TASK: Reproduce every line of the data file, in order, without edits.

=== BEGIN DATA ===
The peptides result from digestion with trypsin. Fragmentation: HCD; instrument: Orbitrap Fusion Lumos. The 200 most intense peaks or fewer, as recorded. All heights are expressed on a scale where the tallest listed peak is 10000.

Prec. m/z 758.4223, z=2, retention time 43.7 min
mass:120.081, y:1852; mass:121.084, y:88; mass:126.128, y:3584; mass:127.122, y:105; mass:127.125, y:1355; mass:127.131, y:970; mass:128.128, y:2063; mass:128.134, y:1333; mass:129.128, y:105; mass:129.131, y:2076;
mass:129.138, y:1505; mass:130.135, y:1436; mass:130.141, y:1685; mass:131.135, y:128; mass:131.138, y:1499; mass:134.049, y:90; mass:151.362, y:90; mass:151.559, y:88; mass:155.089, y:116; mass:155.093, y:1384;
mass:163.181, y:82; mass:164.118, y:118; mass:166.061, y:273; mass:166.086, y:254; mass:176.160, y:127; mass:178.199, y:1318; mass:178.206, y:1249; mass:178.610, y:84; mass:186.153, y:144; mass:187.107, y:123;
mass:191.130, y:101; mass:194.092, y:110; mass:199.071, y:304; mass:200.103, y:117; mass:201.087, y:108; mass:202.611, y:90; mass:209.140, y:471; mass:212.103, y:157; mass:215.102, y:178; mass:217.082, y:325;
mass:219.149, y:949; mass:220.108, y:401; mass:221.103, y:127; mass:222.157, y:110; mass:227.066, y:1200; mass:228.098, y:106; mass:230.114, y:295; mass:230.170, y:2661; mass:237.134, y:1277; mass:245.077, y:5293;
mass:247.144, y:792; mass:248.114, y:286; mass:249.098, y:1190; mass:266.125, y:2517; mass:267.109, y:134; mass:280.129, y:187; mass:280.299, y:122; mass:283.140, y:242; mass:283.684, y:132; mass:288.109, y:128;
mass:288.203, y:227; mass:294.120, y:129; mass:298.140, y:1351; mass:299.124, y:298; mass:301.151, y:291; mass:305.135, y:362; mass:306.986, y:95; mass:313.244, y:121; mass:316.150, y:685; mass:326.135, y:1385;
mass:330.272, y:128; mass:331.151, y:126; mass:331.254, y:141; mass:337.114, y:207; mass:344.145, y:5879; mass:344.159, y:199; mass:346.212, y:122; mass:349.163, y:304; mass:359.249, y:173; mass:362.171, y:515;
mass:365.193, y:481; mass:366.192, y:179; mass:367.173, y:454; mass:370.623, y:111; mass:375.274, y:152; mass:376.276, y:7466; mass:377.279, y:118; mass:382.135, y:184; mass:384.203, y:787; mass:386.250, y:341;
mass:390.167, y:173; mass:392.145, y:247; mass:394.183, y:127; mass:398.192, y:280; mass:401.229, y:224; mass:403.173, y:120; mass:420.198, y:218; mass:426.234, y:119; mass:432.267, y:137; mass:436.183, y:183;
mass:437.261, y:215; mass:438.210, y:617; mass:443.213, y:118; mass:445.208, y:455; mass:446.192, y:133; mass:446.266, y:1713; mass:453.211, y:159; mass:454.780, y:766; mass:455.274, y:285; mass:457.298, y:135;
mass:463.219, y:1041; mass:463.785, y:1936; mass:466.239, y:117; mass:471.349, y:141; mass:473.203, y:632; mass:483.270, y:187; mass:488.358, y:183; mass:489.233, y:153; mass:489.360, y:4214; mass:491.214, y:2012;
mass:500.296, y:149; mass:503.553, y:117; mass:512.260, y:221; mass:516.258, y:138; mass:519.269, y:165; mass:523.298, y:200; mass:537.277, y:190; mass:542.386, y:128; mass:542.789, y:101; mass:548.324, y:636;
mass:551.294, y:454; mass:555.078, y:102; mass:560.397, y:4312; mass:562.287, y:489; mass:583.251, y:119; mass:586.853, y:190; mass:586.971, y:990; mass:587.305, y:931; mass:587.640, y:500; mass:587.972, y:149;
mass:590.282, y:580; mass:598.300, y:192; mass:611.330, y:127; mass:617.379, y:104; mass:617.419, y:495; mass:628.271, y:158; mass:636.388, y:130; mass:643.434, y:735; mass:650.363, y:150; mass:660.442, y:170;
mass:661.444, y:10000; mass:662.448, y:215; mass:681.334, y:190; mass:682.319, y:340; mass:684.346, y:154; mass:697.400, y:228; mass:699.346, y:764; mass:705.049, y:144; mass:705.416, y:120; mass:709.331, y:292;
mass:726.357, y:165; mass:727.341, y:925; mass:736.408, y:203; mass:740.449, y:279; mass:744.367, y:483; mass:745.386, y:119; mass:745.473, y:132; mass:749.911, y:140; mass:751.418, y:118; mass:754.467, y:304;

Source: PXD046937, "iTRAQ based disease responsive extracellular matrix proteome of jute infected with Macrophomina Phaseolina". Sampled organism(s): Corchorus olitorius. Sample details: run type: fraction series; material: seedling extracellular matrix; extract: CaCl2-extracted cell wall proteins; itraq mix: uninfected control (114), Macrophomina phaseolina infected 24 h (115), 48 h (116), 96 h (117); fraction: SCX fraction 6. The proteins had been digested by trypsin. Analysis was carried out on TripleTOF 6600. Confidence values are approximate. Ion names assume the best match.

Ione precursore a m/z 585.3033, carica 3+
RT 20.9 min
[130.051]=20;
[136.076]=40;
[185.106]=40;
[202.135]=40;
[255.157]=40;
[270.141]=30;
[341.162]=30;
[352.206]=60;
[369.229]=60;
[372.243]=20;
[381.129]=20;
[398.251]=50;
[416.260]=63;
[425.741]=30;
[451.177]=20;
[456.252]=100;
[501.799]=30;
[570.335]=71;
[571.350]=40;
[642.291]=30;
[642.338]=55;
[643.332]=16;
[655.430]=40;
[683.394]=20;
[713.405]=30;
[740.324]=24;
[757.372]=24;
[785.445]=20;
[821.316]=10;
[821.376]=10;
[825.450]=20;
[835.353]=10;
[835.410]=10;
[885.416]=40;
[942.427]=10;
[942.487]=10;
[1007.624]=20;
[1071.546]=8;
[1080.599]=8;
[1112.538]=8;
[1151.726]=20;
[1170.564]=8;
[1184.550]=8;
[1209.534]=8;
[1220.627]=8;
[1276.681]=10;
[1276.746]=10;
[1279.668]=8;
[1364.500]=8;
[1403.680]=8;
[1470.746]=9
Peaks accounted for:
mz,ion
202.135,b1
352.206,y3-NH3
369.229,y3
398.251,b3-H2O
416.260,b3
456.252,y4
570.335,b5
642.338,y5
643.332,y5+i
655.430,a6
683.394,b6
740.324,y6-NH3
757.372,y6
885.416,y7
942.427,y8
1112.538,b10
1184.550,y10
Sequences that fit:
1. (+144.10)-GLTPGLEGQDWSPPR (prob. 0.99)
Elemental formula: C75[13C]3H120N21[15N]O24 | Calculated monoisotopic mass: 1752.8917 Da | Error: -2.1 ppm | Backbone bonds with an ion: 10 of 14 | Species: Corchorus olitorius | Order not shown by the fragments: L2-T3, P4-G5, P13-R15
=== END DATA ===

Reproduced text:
The peptides result from digestion with trypsin. Fragmentation: HCD; instrument: Orbitrap Fusion Lumos. The 200 most intense peaks or fewer, as recorded. All heights are expressed on a scale where the tallest listed peak is 10000.

Prec. m/z 758.4223, z=2, retention time 43.7 min
mass:120.081, y:1852; mass:121.084, y:88; mass:126.128, y:3584; mass:127.122, y:105; mass:127.125, y:1355; mass:127.131, y:970; mass:128.128, y:2063; mass:128.134, y:1333; mass:129.128, y:105; mass:129.131, y:2076;
mass:129.138, y:1505; mass:130.135, y:1436; mass:130.141, y:1685; mass:131.135, y:128; mass:131.138, y:1499; mass:134.049, y:90; mass:151.362, y:90; mass:151.559, y:88; mass:155.089, y:116; mass:155.093, y:1384;
mass:163.181, y:82; mass:164.118, y:118; mass:166.061, y:273; mass:166.086, y:254; mass:176.160, y:127; mass:178.199, y:1318; mass:178.206, y:1249; mass:178.610, y:84; mass:186.153, y:144; mass:187.107, y:123;
mass:191.130, y:101; mass:194.092, y:110; mass:199.071, y:304; mass:200.103, y:117; mass:201.087, y:108; mass:202.611, y:90; mass:209.140, y:471; mass:212.103, y:157; mass:215.102, y:178; mass:217.082, y:325;
mass:219.149, y:949; mass:220.108, y:401; mass:221.103, y:127; mass:222.157, y:110; mass:227.066, y:1200; mass:228.098, y:106; mass:230.114, y:295; mass:230.170, y:2661; mass:237.134, y:1277; mass:245.077, y:5293;
mass:247.144, y:792; mass:248.114, y:286; mass:249.098, y:1190; mass:266.125, y:2517; mass:267.109, y:134; mass:280.129, y:187; mass:280.299, y:122; mass:283.140, y:242; mass:283.684, y:132; mass:288.109, y:128;
mass:288.203, y:227; mass:294.120, y:129; mass:298.140, y:1351; mass:299.124, y:298; mass:301.151, y:291; mass:305.135, y:362; mass:306.986, y:95; mass:313.244, y:121; mass:316.150, y:685; mass:326.135, y:1385;
mass:330.272, y:128; mass:331.151, y:126; mass:331.254, y:141; mass:337.114, y:207; mass:344.145, y:5879; mass:344.159, y:199; mass:346.212, y:122; mass:349.163, y:304; mass:359.249, y:173; mass:362.171, y:515;
mass:365.193, y:481; mass:366.192, y:179; mass:367.173, y:454; mass:370.623, y:111; mass:375.274, y:152; mass:376.276, y:7466; mass:377.279, y:118; mass:382.135, y:184; mass:384.203, y:787; mass:386.250, y:341;
mass:390.167, y:173; mass:392.145, y:247; mass:394.183, y:127; mass:398.192, y:280; mass:401.229, y:224; mass:403.173, y:120; mass:420.198, y:218; mass:426.234, y:119; mass:432.267, y:137; mass:436.183, y:183;
mass:437.261, y:215; mass:438.210, y:617; mass:443.213, y:118; mass:445.208, y:455; mass:446.192, y:133; mass:446.266, y:1713; mass:453.211, y:159; mass:454.780, y:766; mass:455.274, y:285; mass:457.298, y:135;
mass:463.219, y:1041; mass:463.785, y:1936; mass:466.239, y:117; mass:471.349, y:141; mass:473.203, y:632; mass:483.270, y:187; mass:488.358, y:183; mass:489.233, y:153; mass:489.360, y:4214; mass:491.214, y:2012;
mass:500.296, y:149; mass:503.553, y:117; mass:512.260, y:221; mass:516.258, y:138; mass:519.269, y:165; mass:523.298, y:200; mass:537.277, y:190; mass:542.386, y:128; mass:542.789, y:101; mass:548.324, y:636;
mass:551.294, y:454; mass:555.078, y:102; mass:560.397, y:4312; mass:562.287, y:489; mass:583.251, y:119; mass:586.853, y:190; mass:586.971, y:990; mass:587.305, y:931; mass:587.640, y:500; mass:587.972, y:149;
mass:590.282, y:580; mass:598.300, y:192; mass:611.330, y:127; mass:617.379, y:104; mass:617.419, y:495; mass:628.271, y:158; mass:636.388, y:130; mass:643.434, y:735; mass:650.363, y:150; mass:660.442, y:170;
mass:661.444, y:10000; mass:662.448, y:215; mass:681.334, y:190; mass:682.319, y:340; mass:684.346, y:154; mass:697.400, y:228; mass:699.346, y:764; mass:705.049, y:144; mass:705.416, y:120; mass:709.331, y:292;
mass:726.357, y:165; mass:727.341, y:925; mass:736.408, y:203; mass:740.449, y:279; mass:744.367, y:483; mass:745.386, y:119; mass:745.473, y:132; mass:749.911, y:140; mass:751.418, y:118; mass:754.467, y:304;

Source: PXD046937, "iTRAQ based disease responsive extracellular matrix proteome of jute infected with Macrophomina Phaseolina". Sampled organism(s): Corchorus olitorius. Sample details: run type: fraction series; material: seedling extracellular matrix; extract: CaCl2-extracted cell wall proteins; itraq mix: uninfected control (114), Macrophomina phaseolina infected 24 h (115), 48 h (116), 96 h (117); fraction: SCX fraction 6. The proteins had been digested by trypsin. Analysis was carried out on TripleTOF 6600. Confidence values are approximate. Ion names assume the best match.

Ione precursore a m/z 585.3033, carica 3+
RT 20.9 min
[130.051]=20;
[136.076]=40;
[185.106]=40;
[202.135]=40;
[255.157]=40;
[270.141]=30;
[341.162]=30;
[352.206]=60;
[369.229]=60;
[372.243]=20;
[381.129]=20;
[398.251]=50;
[416.260]=63;
[425.741]=30;
[451.177]=20;
[456.252]=100;
[501.799]=30;
[570.335]=71;
[571.350]=40;
[642.291]=30;
[642.338]=55;
[643.332]=16;
[655.430]=40;
[683.394]=20;
[713.405]=30;
[740.324]=24;
[757.372]=24;
[785.445]=20;
[821.316]=10;
[821.376]=10;
[825.450]=20;
[835.353]=10;
[835.410]=10;
[885.416]=40;
[942.427]=10;
[942.487]=10;
[1007.624]=20;
[1071.546]=8;
[1080.599]=8;
[1112.538]=8;
[1151.726]=20;
[1170.564]=8;
[1184.550]=8;
[1209.534]=8;
[1220.627]=8;
[1276.681]=10;
[1276.746]=10;
[1279.668]=8;
[1364.500]=8;
[1403.680]=8;
[1470.746]=9
Peaks accounted for:
mz,ion
202.135,b1
352.206,y3-NH3
369.229,y3
398.251,b3-H2O
416.260,b3
456.252,y4
570.335,b5
642.338,y5
643.332,y5+i
655.430,a6
683.394,b6
740.324,y6-NH3
757.372,y6
885.416,y7
942.427,y8
1112.538,b10
1184.550,y10
Sequences that fit:
1. (+144.10)-GLTPGLEGQDWSPPR (prob. 0.99)
Elemental formula: C75[13C]3H120N21[15N]O24 | Calculated monoisotopic mass: 1752.8917 Da | Error: -2.1 ppm | Backbone bonds with an ion: 10 of 14 | Species: Corchorus olitorius | Order not shown by the fragments: L2-T3, P4-G5, P13-R15